St. Mark’s School recently purchased another downtown Main Street property. The school is applying to use 26 Main Street as a 2 family home for faculty housing. The purchase is the second one made by the school since Town Meeting voters approved asking the private schools to pony up more money towards the Town’s budget.
In April, the school purchased 17 Main Street, a property abutting the former public safety stations at 19 & 21 Main Street. (The school acquired the Town’s parcel in 2017 as part of the deal for the Town’s purchase of the golf course and property for the new public safety building.) 26 Main Street is directly across the street. Although the online property cards still list the previous owner, the January permit application states that St. Mark’s “recently” purchased it.
Neither house appears to have ever been publicly listed on MLS as for sale.
The purchases are interesting in light of a few recent Town government efforts: the Downtown “revitalization” Initiative, “preservation” of the historic downtown, and increasing private schools PILOT contributions given the amount of nontaxable land they own.
Southborough’s Economic Development Committee has been working on an initiative to revitalize the Downtown Main Street area. One approach members are pursuing is a zoning overlay district to make it easier for developers to pursue mixed- use projects downtown. (Although, the Article won’t be ready to vote on at this Annual Town Meeting.*) One public criticism EDC has had to address is the small number of properties available for envisioned improvements.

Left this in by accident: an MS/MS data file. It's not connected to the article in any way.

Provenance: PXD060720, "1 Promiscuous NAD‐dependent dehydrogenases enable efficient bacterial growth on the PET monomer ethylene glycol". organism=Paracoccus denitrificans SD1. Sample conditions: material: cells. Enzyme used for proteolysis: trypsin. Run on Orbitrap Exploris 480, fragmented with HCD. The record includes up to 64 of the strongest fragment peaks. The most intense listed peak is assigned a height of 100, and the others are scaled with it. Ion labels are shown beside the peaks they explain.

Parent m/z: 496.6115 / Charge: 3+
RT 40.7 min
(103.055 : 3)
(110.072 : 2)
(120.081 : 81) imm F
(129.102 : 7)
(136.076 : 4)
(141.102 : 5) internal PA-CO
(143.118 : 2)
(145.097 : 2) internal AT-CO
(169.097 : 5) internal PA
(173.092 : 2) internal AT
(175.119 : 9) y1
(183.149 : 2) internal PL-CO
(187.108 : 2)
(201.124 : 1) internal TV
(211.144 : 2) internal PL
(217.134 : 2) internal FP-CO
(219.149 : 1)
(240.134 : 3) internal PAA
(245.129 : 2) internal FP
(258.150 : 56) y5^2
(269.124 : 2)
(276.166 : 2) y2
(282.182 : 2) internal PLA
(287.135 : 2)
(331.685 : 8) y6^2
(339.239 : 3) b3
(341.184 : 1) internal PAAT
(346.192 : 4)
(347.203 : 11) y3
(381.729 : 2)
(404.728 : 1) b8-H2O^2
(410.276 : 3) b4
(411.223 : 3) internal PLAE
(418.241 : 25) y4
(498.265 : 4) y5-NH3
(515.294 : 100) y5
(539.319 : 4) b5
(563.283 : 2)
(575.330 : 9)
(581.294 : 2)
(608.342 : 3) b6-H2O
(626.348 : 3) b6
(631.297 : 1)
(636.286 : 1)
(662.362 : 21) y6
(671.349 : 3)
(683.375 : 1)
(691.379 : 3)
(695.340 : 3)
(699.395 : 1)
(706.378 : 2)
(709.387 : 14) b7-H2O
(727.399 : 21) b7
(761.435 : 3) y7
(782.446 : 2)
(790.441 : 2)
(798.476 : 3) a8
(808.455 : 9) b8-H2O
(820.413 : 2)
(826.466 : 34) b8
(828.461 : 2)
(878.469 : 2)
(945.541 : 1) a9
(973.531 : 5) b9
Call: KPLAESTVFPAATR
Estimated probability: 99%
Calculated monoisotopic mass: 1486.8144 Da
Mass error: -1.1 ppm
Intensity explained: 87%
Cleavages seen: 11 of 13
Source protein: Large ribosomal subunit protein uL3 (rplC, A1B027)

Still, the EDC has pitched that it is seeking only desirable development while preserving the Town’s bucolic character. And another committee has been specifically working to preserve historic homes like the ones purchased by St. Mark’s.
In recent years, the Historical Commission has campaigned to preserve historic facades. Work included: recognizing the historic nature of buildings through a sign program, a bylaw to delay/discourage demolition of old/historic buildings, a bylaw to encourage preservation of historic facades through special allowed uses, and pursuing a designation for a section of downtown Main Street as an historic district.
Both of the recent purchases by St. Mark’s were of homes built circa 1815-1843 in the targeted historic area. According to St. Mark’s application to the Zoning Board of Appeals, all planned renovations of 26 Main Street are to the interior. Presumably, that means the historic exterior is safe. (I have no details on plans for 17 Main Street.)
But while at least one of the buildings may be preserved, the purchase is yet another instance of property coming off of the tax rolls.
The Assessor’s public records show that the two recent purchases have a combined assessed values of $991,200. That brings the assessed value of land owned by St. Mark’s School in Town to $96,549,000.**
[Editor’s Note: That value was the from the Town’s listed assessed values. A form filed by the school in 2019 indicates the values are higher. See details below.**]
Concerns about the amount of land owned and continuing to be purchased by the three private schools in town prompted a Citizen’s Petition hotly debated at last year’s Town Meeting.